When Abraham’s servant was dispatched to find a bride for Isaac, he offered a prayer for the success of his mission. “Before he could even finish speaking,” Rebecca (the future Matriarch of Israel) appeared: the servant’s prayers were answered (Genesis 24:15).

Our prayers are not always answered so quickly, nor always as we wish. An exception to this principle is Mourner’s Kaddish (as, too, any of the various forms of Kaddish). As soon as one says “Yitgadal v’yitkadash – May God’s Name be magnified and sanctified,” that goal is achieved. God is sanctified, and the Divine Name magnified, by the very fact of the mourner’s public recitation of these words and through the congregational response: “May God’s great Name be blessed….” How sensitive of our tradition to assign the mourner (whose bereavement demonstrates that, alas, not all prayerful aspirations are granted) a role in which her or his prayers are, indeed, immediately fulfilled.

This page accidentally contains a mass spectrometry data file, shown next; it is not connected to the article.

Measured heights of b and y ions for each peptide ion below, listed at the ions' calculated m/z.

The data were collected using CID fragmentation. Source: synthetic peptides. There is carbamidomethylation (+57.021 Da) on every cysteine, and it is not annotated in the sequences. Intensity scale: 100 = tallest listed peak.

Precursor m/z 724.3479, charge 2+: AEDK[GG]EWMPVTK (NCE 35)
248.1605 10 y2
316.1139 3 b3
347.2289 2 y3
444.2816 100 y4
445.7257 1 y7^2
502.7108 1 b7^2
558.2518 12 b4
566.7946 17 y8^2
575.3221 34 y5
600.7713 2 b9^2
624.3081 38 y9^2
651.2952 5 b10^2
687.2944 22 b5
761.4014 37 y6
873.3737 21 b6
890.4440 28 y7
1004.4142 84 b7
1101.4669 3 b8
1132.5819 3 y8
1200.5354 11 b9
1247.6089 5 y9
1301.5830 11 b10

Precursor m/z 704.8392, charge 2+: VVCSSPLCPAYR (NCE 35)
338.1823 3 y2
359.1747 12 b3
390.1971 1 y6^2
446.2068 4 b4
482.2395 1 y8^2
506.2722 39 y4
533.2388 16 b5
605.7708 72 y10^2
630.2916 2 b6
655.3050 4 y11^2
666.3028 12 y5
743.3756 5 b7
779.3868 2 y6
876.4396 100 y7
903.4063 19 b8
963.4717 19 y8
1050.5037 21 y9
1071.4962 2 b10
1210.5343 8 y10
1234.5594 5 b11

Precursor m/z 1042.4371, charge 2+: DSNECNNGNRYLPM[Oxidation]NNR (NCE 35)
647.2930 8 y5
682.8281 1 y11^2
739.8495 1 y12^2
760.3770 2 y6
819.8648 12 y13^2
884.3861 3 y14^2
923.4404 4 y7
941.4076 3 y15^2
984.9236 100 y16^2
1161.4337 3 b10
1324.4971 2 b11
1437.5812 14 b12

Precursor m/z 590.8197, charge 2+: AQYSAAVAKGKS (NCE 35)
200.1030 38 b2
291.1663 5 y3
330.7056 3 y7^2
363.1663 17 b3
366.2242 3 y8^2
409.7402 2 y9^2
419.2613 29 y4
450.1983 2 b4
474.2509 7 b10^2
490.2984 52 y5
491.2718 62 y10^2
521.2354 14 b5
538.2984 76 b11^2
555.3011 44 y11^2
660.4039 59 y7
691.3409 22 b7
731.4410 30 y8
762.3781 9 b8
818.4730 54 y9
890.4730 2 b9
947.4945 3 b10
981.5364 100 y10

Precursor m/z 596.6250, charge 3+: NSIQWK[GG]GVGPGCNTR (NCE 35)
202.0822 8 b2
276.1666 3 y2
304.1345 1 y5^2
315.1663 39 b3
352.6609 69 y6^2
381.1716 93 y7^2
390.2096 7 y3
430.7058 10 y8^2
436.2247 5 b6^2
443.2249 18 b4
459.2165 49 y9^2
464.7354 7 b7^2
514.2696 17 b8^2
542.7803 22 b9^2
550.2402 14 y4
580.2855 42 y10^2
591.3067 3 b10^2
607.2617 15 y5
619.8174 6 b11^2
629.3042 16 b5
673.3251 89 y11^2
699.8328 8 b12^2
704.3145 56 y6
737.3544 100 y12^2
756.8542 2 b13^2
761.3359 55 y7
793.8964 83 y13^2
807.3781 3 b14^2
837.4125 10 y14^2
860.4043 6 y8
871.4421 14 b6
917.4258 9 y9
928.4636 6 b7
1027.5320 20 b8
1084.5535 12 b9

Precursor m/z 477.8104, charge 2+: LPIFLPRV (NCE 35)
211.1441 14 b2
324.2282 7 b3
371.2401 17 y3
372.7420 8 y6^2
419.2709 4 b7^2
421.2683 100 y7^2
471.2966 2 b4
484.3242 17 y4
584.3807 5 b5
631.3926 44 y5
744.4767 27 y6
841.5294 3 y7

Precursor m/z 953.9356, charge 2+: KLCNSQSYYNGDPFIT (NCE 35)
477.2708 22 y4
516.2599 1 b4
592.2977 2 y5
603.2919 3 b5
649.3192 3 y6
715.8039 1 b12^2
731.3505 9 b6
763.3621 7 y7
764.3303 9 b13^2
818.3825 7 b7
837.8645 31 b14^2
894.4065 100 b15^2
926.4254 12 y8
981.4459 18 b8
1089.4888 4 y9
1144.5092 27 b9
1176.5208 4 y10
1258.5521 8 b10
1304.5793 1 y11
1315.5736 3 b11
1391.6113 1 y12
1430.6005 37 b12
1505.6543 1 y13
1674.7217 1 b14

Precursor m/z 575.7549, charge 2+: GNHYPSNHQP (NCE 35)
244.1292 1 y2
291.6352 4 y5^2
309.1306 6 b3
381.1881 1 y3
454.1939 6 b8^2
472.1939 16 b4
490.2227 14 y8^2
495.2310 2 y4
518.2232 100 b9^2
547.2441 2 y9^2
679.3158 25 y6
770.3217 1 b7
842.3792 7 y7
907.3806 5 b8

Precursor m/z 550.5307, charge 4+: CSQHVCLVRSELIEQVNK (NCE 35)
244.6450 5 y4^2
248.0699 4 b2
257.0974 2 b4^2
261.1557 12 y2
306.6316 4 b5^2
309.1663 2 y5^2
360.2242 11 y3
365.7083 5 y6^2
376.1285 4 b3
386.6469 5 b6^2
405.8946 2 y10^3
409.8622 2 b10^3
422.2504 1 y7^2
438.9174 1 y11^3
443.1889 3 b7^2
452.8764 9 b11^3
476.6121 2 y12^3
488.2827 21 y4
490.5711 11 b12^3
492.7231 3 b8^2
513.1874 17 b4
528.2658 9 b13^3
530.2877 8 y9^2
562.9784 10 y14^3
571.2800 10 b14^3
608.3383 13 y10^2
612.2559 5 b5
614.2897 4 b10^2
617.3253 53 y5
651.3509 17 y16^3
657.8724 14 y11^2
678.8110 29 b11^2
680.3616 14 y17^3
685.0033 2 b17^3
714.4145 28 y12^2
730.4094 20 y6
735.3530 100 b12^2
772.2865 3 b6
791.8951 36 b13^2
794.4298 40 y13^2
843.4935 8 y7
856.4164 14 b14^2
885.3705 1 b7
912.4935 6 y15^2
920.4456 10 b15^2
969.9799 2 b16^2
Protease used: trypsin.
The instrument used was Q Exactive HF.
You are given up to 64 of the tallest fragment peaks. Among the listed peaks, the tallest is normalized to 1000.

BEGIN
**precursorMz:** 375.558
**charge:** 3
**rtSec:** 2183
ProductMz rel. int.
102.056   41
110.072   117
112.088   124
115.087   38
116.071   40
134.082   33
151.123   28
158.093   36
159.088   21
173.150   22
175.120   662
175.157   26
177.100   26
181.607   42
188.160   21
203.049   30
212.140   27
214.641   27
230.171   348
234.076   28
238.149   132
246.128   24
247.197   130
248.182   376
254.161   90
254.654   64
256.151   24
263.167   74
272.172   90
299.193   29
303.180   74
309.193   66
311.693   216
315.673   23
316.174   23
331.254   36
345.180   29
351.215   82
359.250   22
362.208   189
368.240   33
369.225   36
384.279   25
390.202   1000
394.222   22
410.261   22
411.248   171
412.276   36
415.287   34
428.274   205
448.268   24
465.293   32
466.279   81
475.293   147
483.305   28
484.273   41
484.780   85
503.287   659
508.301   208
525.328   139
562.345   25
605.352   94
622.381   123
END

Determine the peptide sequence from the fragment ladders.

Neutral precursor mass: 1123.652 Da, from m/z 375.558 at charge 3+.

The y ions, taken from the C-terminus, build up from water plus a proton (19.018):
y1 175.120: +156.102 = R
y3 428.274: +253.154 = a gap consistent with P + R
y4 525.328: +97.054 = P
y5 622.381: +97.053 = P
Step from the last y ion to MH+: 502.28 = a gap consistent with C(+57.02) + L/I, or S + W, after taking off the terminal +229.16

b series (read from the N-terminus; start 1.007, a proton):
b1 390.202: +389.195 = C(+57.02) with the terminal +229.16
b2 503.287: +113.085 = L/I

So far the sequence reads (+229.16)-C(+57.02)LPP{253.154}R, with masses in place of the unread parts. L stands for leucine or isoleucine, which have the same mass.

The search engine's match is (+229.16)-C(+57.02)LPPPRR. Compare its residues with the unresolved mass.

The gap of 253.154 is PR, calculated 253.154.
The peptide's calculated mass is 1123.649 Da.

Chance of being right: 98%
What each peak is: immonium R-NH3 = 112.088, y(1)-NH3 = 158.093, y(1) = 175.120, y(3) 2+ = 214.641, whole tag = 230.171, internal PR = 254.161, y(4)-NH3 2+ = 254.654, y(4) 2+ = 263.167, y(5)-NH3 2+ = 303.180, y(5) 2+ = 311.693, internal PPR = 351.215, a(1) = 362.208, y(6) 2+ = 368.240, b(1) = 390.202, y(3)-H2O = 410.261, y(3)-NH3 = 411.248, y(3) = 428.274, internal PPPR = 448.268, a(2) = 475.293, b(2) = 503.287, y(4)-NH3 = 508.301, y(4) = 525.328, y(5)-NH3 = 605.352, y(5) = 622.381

The prayerful efforts of effective visitors to a house of mourning also enjoy a measure of immediate success. Our presence and gestures of support are concrete steps toward the healing and consolation which we seek in prayer: “Ha-Makom Yinachem Etchem – May God comfort you….”

For the bereaved, healing can be a long process. The benefits of Kaddish are immediate.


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